Saturday, July 7, 2012

From the Trenches: In Love with Words, Afraid of People

Some writers are so afraid of being rejected or judged in any way, they won't even let others see their work. This was the case for one American woman who would go on to become one of the most celebrated poets of all time. It's only through a quirk of fate that any of us know she existed -- upon her death, she instructed that all of her writings should be burned to ash. 

Lucky for us, that's not what happened. 


Emily Dickinson lived in Massachusetts, and in her 56 years on Earth she barely saw any of the world. In fact, she barely saw what was going on outside her own room. This is where she spent most of her time, usually wearing white clothing, scribbling away furiously at her poems and her letters. Though she was a homebody who reportedly did not like to greet guests who came to the family house, she was a prolific letter-writer who maintained many close friendships through correspondence. 

But most of her time was spent writing poetry, usually on the topic of mortality (which seemed to fascinate her). Dickinson even put together collections of her own poems, binding them by hand. She never published those poetry books.

Meeting the World

During her lifetime, Dickinson published two poems...both anonymously. No one knows exactly why she was so reluctant to share her work, but some speculate that she received early criticism for her poetry early in life. More likely, Dickinson didn't publish for the same reason she didn't come out of her room -- she was painfully introverted and reclusive. Being an introverted writer is a bit like being a fish who wants to fly. But Dickinson could have been discouraged because her anonymous poems were edited heavily before being put into print; editors removed her dashes and changed some of her punctuations. 

In any time, Emily Dickinson's style of poetry was unique. She didn't exactly observe rules of punctuation or capitalization, her lines were short and her rhyming scale was strange. After she died in 1886, her sister Lavinia discovered a treasure trove of nearly 2,000 poems in Emily's room.


They, too, were heavily edited before they were published in 1890, where they met with rather ugly reviews for about 60 years. It wasn't until an unedited version of her poetry was released in 1955 that Emily Dickinson became recognized as the genius poet she truly was. Now, the critics can't praise her enough, and Dickinson's poetry is a must-read in high school and college classes around the world.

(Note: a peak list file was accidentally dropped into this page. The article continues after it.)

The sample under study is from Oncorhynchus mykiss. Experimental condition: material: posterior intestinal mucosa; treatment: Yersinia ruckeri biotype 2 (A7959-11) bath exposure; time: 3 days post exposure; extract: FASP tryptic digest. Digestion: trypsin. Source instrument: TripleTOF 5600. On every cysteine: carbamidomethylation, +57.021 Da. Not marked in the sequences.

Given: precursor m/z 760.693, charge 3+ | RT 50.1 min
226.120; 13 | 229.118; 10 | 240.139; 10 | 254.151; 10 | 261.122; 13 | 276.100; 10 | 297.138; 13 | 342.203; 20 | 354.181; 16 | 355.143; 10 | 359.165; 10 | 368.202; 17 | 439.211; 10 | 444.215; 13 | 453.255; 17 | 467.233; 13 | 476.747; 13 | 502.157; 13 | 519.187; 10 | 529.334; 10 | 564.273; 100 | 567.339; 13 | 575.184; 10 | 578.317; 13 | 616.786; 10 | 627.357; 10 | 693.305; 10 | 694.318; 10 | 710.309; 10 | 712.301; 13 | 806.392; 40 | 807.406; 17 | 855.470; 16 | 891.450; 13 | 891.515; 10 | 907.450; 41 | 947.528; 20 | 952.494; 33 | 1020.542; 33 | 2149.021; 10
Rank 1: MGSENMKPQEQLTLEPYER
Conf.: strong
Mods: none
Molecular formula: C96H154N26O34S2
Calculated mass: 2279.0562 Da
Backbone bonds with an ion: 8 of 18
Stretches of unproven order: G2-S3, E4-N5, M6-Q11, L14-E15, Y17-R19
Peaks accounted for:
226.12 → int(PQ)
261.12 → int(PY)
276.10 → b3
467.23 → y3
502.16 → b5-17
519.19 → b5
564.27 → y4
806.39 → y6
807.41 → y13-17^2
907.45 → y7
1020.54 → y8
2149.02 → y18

They're always published in their original, unedited, style.

Emily Dickinson worked in the poetry trenches in private, keeping all of her beautiful words to herself out of shyness, or fear, or reasons we can't understand. But the woman who was always writing of death found a way to become immortal. Today, Dickinson's voice remains strong and her own singular style will be preserved in print for ever. She didn't share much of herself with the world, but at least she did share her words. Fear kept Emily inside her bedroom. The important thing is that it didn't keep her from writing.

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2 comments:

  1. Wow! I can identify with poor Emily Dickinson, I feel like I am in exactly the same boat as her! I'm a social phobic poet as well! lol I don't have any friends in the 'real world' and I can't tell you the last time I even went outside. I'm trying to find my voice and express myself online though, which feels more comfortable for me :)
    Great post Jade, I am really enjoying reading your blog.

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  2. The Internet makes it possible to connect with people everywhere; that's what I love about it. Considering how much Emily liked to write letters, I think if she was around today she would probably be on Twitter all the time!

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